IGNOU MEG 01 FREE Solved Assignment 2021-22 PDF : MEG 01 Solved Assignment 2022 , MEG 01 Solved Assignment 2021-22, MEG 01 Assignment 2021-22, MEG 01 Assignment, IGNOU Assignments 2021-22- Gandhi National Open University had recently uploaded the assignments of the present session for MEG Programme for the year 2021-22. Students are recommended to download their Assignments from this webpage itself.
- 1 1. Explain any two of the excerpts of poems given below with reference to their context:
- 2 Q.2. Draw a comparison between the Epithalamion and the Prothalamion as wedding songs. Answer with suitable examples.
- 3 3. Who were the Pre- Raphaelites and what were the characteristics of the movement? Critically appreciate any one poem of this age/movement.
- 4 4. What attitude to Nature does Coleridge express in the Ode to Dejection? In what ways does this attitude differ from that of Wordsworth and from his own earlier attitude?
- 5 Q. 5. What was the Reformation? What relations can you identify and trace between the Renaissance and the Reformation.
- 6 6. Philip Larkin has been called an ‘uncommon poet of common man’. Would you agree? Explain with suitable examples.
1. Explain any two of the excerpts of poems given below with reference to their context:
Hail divinest Melancholy,
Whose Saintly visage is too bright
To hit the Sense of human sight;
And therefore to our weaker view,
Ore laid with black staid wisdoms hue.
Ans. – John Milton’s “Il Penseroso” is a lyric poem centering on melancholy as a stimulus for sober contemplation and inspired writing. The title is an Italian word meaning “the pensive man.” The poem was published in London in 1645 as part of a collection, The Poems of John Milton, Both English and Latin. It is a companion piece to “L’Allegro,” a lyric poem that courts joy rather than melancholy. The poems use similar metric and rhyme schemes.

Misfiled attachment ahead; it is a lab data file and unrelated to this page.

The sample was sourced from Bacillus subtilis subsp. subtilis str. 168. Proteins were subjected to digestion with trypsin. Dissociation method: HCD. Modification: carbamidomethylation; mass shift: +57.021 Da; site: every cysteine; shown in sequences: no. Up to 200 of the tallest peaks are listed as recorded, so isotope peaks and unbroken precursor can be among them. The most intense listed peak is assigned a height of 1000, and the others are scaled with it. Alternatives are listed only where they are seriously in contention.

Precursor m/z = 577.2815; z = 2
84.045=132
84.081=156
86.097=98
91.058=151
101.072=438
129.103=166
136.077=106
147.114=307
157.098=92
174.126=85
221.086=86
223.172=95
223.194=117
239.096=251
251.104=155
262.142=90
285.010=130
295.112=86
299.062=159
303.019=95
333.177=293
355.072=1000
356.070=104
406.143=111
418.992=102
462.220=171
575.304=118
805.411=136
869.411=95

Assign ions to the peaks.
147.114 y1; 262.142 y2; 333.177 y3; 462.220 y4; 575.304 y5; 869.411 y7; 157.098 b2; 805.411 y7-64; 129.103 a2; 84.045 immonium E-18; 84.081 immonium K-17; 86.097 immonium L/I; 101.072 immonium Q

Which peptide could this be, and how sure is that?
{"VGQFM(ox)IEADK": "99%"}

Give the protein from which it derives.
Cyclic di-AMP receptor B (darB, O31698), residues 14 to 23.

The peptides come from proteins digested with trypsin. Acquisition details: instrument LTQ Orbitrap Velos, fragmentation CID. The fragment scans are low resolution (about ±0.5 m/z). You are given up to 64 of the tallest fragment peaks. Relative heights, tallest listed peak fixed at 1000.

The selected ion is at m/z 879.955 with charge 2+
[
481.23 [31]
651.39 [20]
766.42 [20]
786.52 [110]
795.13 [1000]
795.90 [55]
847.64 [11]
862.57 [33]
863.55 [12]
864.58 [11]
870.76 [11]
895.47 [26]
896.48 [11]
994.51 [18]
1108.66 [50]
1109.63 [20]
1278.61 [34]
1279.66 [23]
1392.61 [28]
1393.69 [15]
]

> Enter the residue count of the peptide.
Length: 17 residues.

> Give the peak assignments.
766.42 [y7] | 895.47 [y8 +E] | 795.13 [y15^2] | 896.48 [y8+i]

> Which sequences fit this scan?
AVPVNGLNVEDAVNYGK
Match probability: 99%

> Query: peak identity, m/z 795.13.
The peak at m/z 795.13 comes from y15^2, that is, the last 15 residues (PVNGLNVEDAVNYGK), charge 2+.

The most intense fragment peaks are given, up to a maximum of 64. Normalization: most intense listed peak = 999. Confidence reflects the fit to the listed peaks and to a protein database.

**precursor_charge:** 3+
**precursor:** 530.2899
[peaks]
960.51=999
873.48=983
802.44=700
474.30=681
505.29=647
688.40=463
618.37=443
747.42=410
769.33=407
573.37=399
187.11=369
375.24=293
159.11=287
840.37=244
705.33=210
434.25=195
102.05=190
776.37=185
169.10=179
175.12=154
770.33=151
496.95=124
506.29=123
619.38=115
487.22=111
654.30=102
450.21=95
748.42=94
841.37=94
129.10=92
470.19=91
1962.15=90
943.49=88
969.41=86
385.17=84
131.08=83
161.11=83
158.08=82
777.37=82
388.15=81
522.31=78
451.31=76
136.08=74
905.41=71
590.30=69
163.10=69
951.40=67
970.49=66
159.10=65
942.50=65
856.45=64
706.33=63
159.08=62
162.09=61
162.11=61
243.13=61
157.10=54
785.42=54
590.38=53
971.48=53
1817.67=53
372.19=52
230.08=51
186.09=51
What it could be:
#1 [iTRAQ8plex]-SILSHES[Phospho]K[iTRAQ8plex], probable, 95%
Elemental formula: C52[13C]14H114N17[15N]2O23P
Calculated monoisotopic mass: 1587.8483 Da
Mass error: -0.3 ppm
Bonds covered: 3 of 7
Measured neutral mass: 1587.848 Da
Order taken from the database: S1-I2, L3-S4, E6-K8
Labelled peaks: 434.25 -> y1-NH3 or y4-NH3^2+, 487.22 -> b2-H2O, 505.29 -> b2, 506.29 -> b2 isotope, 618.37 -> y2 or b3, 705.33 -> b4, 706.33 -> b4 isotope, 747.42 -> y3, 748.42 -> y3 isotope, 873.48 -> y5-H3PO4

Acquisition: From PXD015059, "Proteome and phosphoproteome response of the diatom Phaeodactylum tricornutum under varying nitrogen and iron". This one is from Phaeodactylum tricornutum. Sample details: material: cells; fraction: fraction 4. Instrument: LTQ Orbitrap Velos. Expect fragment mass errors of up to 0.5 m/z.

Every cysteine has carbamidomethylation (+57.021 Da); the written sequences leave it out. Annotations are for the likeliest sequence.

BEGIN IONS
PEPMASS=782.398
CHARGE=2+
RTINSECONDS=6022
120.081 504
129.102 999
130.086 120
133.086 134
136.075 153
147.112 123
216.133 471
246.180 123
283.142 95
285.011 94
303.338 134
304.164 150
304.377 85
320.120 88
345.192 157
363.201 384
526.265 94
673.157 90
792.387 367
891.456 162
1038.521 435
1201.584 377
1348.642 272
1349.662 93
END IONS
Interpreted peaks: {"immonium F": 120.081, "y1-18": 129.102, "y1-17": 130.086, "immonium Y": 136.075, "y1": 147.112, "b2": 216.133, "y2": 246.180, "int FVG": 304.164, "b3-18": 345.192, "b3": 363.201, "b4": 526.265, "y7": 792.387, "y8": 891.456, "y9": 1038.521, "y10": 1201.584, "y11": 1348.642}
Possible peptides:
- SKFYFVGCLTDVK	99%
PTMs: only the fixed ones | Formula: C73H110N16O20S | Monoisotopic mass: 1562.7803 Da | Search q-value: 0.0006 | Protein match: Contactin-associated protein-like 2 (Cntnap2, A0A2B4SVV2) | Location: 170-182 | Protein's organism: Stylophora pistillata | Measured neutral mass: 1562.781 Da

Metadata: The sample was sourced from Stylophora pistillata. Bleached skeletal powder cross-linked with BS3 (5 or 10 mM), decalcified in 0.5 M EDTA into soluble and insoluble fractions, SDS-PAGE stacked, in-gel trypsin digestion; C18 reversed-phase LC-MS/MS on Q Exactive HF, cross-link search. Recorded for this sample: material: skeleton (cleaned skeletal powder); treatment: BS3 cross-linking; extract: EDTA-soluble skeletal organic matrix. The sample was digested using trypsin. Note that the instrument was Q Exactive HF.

(ii) My love is now awake out of her dreams (s),
and her fayre eyes like stars that dimmed were
With darksome cloud, now shew theyr goodly beams
More bright then Hesperus his head doth rere.
Ans. The Following Lines taken from Epithalamion. Epithalamion is an ode written by Edmund Spenser to his bride, Elizabeth Boyle, on their wedding day in 1594. It was first published in 1595 in London by William Ponsonby as part of a volume entitled Amoretti and Epithalamion. Written not long since by Edmund Spenser. The volume included the sequence of 89 sonnets (Amoretti), along with a series of short poems called Anacreontics and the Epithalamion, a public poetic celebration of marriage.
Epithalamion is an ode written by Edmund Spenser as a gift to his bride, Elizabeth Boyle, on their wedding day. The poem moves through the couples’ wedding day, from the groom’s impatient hours before dawn to the late hours of night after the husband and wife have consummated their marriage. Spenser is very methodical in his depiction of time as it passes, both in the accurate chronological sense and in the subjective sense of time as felt by those waiting in anticipation or fear.
As with most classically-inspired works, this ode begins with an invocation to the Muses to help the groom; however, in this case they are to help him awaken his bride, not create his poetic work. Then follows a growing procession of figures who attempt to bestir the bride from her bed. Once the sun has risen, the bride finally awakens and begins her procession to the bridal bower. She comes to the “temple” (the sanctuary of the church wherein she is to be formally married to the groom) and is wed, then a celebration ensues. Almost immediately, the groom wants everyone to leave and the day to shorten so that he may enjoy the bliss of his wedding night.